'Alison Whittaker's debut, the Black&Write! Indigenous Writing Fellowship winning Lemons in the Chicken Wire, is a triumph in wit, Subversive playfulness, and identity reclamation, creating a new praxis for indigenous, queer, feminist and rural poetics in forty-nine boundary-defying poems. Dedicated 'To the land, and those who grow from it,' the collection reads as a love-letter to the land, family, community, strong women, and the pain of growing up. Whittaker's experience as a Gomeroi woman, lesbian, academic, and as a family member in a rural town are poetically inextricable. Every deliberately chosen word and subversive tun reflects and honours this intersectionality.' (Introduction)

Caitlin Maling Reviews Alison Whittaker Caitlin Maling , 2016 single work review
— Appears in: Cordite Poetry Review , 4 May no. 54.0 2016;

— Review of Lemons in the Chicken Wire Alison Whittaker , 2016 selected work poetry
May in Poetry Elena Gomez , 2016 single work review
— Appears in: Overland [Online] , May 2016;

— Review of Dirty Words Natalie Harkin , 2015 selected work poetry ; Lemons in the Chicken Wire Alison Whittaker , 2016 selected work poetry
Transcending the Conventions Michelle Cahill , 2016 single work review
— Appears in: The Weekend Australian , 13-14 August 2016; (p. 22)

— Review of Comfort Food Ellen van Neerven , 2016 selected work poetry ; Lemons in the Chicken Wire Alison Whittaker , 2016 selected work poetry
New Faces for Black&write! 2015 single work column
— Appears in: Koori Mail , 1 July no. 604 2015; (p. 66)
'Four Indigenous writers and editors have joined the State Library of Queensland's black&write! Indigenous Writing and Edition team...'
Alison Whittaker : Lemons in the Chicken Wire Brianna Bullen , 2017 single work essay
— Appears in: Rabbit , no. 21 2017; (p. 128-133)

'Alison Whittaker's debut, the Black&Write! Indigenous Writing Fellowship winning Lemons in the Chicken Wire, is a triumph in wit, Subversive playfulness, and identity reclamation, creating a new praxis for indigenous, queer, feminist and rural poetics in forty-nine boundary-defying poems. Dedicated 'To the land, and those who grow from it,' the collection reads as a love-letter to the land, family, community, strong women, and the pain of growing up. Whittaker's experience as a Gomeroi woman, lesbian, academic, and as a family member in a rural town are poetically inextricable. Every deliberately chosen word and subversive tun reflects and honours this intersectionality.' (Introduction)

To Speak Clearly Takes Work, or a Gift (Probably Both) Carmen Leigh Keates , 2017 single work essay
— Appears in: Foam:e , March no. 14 2017;

'I became aware of Alison Whittaker’s first poetry collection, Lemons in the Chicken Wire, during the 2016 Queensland Poetry Festival. At the panel I attended, Whittaker wasn’t reading from her book but instead (like the other poets on the panel, Justin Clemens, Stuart Cooke and Natalie Harkin) she was presenting a poetic response to Dorothea Mackellar’s “My Country”.'  (Introduction)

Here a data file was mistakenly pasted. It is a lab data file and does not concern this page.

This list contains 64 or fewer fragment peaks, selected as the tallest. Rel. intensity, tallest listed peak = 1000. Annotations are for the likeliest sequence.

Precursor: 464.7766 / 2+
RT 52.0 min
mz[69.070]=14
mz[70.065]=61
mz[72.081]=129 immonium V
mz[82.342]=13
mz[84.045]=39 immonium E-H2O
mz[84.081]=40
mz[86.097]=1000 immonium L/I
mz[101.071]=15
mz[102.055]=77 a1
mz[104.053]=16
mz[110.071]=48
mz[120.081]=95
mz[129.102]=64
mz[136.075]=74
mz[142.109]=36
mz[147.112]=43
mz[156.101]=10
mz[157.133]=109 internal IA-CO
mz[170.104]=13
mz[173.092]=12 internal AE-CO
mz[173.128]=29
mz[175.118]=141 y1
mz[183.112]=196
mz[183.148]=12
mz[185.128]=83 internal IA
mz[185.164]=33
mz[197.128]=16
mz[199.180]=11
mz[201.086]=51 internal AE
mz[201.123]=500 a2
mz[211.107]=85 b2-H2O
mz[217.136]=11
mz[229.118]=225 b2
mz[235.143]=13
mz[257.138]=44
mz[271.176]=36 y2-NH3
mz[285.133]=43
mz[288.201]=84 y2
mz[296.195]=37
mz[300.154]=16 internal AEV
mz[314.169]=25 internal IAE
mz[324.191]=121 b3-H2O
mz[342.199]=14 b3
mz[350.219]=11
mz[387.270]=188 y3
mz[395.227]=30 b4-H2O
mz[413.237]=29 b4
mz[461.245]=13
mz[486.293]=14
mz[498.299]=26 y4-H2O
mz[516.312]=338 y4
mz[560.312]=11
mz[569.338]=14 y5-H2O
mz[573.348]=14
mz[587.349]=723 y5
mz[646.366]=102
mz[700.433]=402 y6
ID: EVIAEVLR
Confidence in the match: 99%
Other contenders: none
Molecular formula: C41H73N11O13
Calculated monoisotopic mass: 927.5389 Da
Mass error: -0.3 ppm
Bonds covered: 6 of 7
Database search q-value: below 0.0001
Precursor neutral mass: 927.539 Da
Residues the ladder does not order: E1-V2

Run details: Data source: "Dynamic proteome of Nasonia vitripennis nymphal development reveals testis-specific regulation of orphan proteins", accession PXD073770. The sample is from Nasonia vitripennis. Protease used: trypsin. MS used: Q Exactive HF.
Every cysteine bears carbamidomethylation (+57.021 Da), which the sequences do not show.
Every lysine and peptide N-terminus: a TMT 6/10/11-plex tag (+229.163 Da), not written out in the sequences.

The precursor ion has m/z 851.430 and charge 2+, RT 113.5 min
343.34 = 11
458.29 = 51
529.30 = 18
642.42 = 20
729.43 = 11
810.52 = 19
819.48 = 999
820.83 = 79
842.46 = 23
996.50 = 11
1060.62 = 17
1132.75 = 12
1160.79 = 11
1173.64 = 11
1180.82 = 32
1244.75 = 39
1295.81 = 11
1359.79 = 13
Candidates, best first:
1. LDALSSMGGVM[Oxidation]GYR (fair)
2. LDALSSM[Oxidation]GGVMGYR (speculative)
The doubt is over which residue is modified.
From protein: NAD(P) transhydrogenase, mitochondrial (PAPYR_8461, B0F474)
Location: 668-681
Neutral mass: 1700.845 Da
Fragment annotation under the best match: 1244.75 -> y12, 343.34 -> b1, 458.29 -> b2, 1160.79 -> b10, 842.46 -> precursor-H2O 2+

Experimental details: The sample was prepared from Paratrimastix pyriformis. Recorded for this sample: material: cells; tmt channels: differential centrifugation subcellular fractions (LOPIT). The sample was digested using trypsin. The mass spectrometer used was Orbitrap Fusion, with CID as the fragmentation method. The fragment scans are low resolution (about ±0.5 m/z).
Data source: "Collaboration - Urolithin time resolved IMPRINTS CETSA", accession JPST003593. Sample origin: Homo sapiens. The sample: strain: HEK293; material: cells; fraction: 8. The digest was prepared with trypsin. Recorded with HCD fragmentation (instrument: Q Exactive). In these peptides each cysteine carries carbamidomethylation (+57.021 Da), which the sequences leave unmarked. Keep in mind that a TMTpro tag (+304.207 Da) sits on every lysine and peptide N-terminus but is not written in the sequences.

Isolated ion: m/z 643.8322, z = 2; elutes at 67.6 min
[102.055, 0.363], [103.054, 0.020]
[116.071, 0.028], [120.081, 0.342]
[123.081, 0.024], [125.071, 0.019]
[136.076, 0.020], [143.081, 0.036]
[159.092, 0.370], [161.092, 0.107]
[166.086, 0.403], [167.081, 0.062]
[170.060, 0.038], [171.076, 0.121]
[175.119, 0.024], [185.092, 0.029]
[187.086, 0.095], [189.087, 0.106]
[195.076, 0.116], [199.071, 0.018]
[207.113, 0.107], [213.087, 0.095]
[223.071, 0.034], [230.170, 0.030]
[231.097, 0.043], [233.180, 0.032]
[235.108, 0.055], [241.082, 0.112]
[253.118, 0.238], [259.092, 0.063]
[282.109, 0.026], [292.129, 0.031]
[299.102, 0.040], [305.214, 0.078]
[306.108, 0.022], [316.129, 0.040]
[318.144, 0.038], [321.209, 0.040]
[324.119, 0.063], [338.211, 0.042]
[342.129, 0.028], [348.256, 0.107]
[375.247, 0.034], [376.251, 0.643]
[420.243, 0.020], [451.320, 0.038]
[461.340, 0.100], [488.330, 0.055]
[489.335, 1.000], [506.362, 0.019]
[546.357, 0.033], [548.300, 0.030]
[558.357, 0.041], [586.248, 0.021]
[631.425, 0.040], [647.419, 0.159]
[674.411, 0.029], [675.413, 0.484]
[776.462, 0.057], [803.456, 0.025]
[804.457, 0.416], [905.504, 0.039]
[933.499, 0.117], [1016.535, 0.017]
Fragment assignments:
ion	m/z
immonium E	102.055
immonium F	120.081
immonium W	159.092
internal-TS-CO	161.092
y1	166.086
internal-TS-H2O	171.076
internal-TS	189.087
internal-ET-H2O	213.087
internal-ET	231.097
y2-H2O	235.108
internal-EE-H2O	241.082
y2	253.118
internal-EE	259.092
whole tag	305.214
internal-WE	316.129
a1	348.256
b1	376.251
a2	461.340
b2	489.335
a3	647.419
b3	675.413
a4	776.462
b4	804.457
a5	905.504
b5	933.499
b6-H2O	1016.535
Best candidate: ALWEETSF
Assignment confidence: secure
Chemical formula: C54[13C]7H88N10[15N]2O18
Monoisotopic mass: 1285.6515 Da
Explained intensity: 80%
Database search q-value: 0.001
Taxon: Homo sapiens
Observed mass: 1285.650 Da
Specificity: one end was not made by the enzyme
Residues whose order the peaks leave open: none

Incandescent to Apocalyptic: Impressions from QPF Stephen Wright , 2018 single work column
— Appears in: Overland [Online] , August 2018;

'In a scintillating talk organised by Express Media (and available on YouTube), the Dharug/Bundjalung poet Evelyn Araluen speaks of the production of literature as historically being a dangerous place for Aboriginal people. I heard her say this around the time I was reading Aileen Moreton-Robinson’s The White Possessive, Penny van Toorn’s Writing Always [sic] Arrives Naked and Gomeroi writer Alison Whittaker’s beautiful Lemons in the Chicken Wire. Araluen’s statement occupied my thinking for some months, and not just because I think it’s true. The essential aspect of resisting privilege, which white, middle-aged men like myself have been given in shedloads for free, is that the only way to address it is to continually have humbling experiences. And as we are unlikely to get such things from other white men – humiliation not being the same as being humbled – if we are not seeking out writers like Whittaker, Araluen or Moreton-Robinson, we’re making ourselves even more useless and obstructive than we already are.'  (Introduction)

‘A Means of Resistance’ : Susie Anderson Interviews Alison Whittaker Susie Anderson (interviewer), 2019 single work interview
— Appears in: Cordite Poetry Review , 15 August no. 92 2019;

'Some writing teaches you possibility. Possibility in a number of ways: seeing yourself reflected in a body of work, echoing familiar words, places, or ideas; some writing is a lesson about form, or acts as an overall object to aspire to. When I picked up a copy of Lemons in the Chicken Wire by Alison Whittaker, I saw for the first time a young queer Aboriginal woman subverting the form of poetry in a way that resonated with me. Yet Alison’s writing followed a lineage of other Aboriginal poets, and from reading her work I went on to find Samuel Wagan Watson, Ali Cobby Eckermann and Lionel Fogarty. These significant discoveries alongisde Lemons showed me how lyrical poetry could be reshaped in Aboriginal ways, encouraging and challenging my own writing. It felt like insurgency into Western ways of reading and writing.' (Introduction)

Last amended 24 Apr 2020 09:06:27